Effects of selective logging on advanced regeneration of timber species in the Asenanyo river forest reserve, Ghana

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Selective logging is the most commonly adopted method for the extraction of timber resources from natural forests in most tropical countries including Ghana. This low intensity logging system results in less damage to the residual forest and soil, and ensures sufficient regeneration but is often associated with adverse impacts on advanced regeneration and soil due to the use of heavy logging machines. However, such effects have received little scientific scrutiny. In this study, the composition and structure of advanced regeneration of timber species, and soil physico-chemical properties at varied levels of disturbance were investigated in the Asenanyo River Forest Reserve to provide insights into the effects of logging, and to help inform sustainable management of production reserves. Floristic and soil samples were collected from forty 25 m × 25 m plots randomly laid in five habitats representing three disturbance levels (i.e., undisturbed, slightly and heavily disturbed sites) and two post-logging times (i.e., 5 and 15 years). Shannon and Simpson diversity indices were somewhat higher in the slightly disturbed habitat compared to the other habitats. Means of basal area and density were significantly higher in the undisturbed and slightly disturbed sites, respectively (P < 0.05). Soil properties analyzed did not differ significantly among studied habitats with the exception of water holding capacity. Post-logging time had the highest explanatory power for the diversity indices whilst the level of disturbance best explained the evenness and density of advanced regeneration in the reserve. The basal area of advanced regeneration best explained by interaction of site and post-logging time. A non-metric multidimensional scaling ordination showed considerable similarities in species composition among the studied habitats except between the undisturbed and the heavily disturbed (15 year post-logging). Results generally suggest minimal effects of selective logging on advanced regeneration of timber species and soil physico-chemical properties. However, a slight improvement in the composition and structure of advanced regeneration in the slightly disturbed habitats reflects a positive impact of moderate disturbances in line with the intermediate disturbance hypothesis. Reducing logging disturbances that result from movements of machinery such as skidders and timber trucks, and training staff to ensure minimal adverse effect on soil and advanced regeneration, and promote sustainable timber production.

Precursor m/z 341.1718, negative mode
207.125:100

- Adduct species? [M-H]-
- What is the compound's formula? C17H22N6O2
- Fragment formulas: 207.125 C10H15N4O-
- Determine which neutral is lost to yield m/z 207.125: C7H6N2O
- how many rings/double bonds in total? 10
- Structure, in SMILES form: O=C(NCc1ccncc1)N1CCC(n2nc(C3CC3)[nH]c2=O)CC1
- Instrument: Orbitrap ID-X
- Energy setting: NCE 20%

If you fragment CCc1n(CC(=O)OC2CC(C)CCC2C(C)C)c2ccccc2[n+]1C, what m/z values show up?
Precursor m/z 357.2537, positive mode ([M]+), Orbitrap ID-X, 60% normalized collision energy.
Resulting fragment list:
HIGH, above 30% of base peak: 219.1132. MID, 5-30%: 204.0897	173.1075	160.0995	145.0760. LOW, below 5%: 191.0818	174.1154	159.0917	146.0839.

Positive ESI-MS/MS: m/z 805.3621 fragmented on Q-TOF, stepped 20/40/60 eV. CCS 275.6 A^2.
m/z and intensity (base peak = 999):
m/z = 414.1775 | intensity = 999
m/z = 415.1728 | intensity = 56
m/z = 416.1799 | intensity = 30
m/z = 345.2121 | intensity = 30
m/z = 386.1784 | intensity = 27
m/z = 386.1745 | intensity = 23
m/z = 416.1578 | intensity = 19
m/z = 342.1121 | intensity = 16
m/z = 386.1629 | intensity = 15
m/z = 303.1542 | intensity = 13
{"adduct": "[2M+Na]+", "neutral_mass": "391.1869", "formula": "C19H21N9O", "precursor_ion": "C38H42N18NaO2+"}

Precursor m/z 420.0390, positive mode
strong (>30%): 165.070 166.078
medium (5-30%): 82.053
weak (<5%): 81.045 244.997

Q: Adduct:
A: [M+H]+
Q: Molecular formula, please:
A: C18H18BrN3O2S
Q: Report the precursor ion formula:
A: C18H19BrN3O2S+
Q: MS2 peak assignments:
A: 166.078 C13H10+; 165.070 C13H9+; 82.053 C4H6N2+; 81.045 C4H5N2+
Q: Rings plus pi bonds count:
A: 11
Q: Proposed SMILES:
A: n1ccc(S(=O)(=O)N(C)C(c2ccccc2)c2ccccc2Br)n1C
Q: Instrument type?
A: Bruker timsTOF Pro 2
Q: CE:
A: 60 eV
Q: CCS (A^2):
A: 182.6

A thesis submitted to the Department of Theoretical and Applied Biology in partial fulfillment of the requirement for the award of the Master of Science degree in Environmental Science.